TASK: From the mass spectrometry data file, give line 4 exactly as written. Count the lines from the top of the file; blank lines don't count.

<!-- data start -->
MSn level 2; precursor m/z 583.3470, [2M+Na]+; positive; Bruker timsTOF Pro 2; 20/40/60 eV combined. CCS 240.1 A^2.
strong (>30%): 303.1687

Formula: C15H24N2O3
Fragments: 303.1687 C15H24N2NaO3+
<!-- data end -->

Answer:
Fragments: 303.1687 C15H24N2NaO3+